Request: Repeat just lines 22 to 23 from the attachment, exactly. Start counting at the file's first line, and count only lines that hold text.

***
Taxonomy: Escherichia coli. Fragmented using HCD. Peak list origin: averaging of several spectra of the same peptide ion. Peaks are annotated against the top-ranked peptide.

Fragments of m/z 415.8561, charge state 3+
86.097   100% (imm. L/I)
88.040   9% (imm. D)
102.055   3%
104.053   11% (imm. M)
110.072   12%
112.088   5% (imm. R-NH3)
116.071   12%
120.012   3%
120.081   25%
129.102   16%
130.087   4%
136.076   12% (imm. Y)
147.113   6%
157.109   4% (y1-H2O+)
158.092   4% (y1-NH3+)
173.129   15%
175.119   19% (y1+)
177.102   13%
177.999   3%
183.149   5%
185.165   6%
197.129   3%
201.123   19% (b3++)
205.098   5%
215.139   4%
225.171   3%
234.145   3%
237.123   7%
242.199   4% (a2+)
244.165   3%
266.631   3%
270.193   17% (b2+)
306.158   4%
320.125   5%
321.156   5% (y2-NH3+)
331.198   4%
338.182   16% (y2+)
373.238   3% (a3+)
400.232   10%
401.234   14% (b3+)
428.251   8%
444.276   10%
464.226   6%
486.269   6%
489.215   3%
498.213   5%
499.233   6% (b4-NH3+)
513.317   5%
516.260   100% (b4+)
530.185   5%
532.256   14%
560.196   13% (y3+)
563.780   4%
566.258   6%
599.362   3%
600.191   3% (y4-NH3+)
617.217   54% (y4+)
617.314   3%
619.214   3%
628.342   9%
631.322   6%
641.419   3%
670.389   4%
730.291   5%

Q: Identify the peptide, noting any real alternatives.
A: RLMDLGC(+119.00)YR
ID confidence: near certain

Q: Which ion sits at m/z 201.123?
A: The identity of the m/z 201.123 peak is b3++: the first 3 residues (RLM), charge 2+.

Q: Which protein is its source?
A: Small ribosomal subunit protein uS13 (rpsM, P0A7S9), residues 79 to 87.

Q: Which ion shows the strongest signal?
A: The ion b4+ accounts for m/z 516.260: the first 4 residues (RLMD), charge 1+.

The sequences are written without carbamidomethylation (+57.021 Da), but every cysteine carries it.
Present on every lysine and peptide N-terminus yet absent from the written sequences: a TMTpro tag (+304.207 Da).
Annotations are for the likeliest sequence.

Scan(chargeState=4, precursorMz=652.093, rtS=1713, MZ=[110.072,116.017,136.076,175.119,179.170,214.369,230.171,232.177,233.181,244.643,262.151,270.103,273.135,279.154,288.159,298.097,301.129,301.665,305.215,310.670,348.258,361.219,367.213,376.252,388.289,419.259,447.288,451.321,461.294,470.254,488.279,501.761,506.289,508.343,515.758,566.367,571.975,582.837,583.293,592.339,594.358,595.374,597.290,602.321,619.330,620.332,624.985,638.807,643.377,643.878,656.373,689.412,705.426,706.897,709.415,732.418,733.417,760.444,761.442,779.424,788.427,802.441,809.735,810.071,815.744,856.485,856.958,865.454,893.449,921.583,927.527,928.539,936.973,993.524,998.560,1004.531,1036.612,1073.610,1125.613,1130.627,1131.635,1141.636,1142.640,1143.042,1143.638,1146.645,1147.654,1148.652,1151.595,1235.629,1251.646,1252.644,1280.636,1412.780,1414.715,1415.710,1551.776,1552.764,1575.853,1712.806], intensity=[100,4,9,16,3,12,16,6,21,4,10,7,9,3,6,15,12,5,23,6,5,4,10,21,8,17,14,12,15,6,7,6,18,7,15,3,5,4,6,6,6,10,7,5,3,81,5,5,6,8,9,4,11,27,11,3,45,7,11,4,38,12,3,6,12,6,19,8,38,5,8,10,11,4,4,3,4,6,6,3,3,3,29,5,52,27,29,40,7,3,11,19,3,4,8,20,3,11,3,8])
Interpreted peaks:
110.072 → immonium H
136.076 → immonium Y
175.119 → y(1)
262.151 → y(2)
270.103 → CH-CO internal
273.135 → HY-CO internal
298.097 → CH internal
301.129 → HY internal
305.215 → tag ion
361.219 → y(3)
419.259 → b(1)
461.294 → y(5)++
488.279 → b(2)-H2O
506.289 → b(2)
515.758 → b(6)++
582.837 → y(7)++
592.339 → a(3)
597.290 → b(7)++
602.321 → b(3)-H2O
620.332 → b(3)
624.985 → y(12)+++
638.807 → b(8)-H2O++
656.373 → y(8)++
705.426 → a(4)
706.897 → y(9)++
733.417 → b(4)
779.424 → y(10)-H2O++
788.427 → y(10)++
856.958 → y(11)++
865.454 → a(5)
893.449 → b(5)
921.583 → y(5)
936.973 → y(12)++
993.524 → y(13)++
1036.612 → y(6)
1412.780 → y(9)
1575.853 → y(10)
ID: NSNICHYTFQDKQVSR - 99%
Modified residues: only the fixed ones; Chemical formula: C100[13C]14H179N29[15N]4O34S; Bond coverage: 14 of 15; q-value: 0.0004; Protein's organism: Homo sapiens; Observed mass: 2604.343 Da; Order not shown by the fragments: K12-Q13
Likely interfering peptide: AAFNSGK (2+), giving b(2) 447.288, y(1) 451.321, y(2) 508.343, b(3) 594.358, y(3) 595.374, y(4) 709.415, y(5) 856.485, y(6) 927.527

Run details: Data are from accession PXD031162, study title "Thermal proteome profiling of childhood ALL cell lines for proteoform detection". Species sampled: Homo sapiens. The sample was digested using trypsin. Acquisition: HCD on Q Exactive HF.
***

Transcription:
183.149   5%
185.165   6%